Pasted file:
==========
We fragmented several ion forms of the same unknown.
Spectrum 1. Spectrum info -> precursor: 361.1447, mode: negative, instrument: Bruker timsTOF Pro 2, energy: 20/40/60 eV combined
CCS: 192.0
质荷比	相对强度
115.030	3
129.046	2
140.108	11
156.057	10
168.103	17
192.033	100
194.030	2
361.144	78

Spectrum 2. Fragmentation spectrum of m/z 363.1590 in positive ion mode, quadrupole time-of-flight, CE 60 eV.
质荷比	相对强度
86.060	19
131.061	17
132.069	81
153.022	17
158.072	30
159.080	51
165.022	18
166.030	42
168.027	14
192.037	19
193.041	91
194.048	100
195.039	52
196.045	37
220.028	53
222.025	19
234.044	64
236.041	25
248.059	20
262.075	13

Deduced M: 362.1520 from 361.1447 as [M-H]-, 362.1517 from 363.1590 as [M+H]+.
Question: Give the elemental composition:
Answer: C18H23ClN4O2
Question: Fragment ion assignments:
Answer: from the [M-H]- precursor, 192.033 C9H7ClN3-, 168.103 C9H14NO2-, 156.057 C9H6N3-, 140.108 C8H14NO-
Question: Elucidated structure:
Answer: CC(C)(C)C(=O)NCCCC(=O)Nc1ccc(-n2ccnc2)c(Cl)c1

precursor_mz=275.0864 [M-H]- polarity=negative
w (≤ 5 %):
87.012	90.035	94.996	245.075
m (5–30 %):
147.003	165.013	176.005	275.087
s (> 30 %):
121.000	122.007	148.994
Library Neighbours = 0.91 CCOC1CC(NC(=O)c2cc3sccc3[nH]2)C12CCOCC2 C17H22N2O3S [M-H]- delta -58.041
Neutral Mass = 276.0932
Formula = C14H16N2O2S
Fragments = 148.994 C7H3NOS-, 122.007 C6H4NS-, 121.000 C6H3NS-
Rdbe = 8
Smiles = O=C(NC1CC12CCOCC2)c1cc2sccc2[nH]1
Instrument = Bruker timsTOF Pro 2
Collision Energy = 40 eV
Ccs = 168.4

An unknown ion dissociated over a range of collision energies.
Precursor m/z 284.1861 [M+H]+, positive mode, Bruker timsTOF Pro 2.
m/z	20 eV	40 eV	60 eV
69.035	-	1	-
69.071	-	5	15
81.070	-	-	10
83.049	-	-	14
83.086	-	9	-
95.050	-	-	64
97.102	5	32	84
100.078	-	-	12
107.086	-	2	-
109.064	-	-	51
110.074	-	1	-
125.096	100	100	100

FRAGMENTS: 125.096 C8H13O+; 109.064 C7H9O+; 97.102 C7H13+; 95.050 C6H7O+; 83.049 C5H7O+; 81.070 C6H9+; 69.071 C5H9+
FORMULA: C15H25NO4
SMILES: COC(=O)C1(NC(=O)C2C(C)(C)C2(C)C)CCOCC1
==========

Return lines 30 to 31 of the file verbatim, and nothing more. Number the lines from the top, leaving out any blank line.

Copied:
222.025	19
234.044	64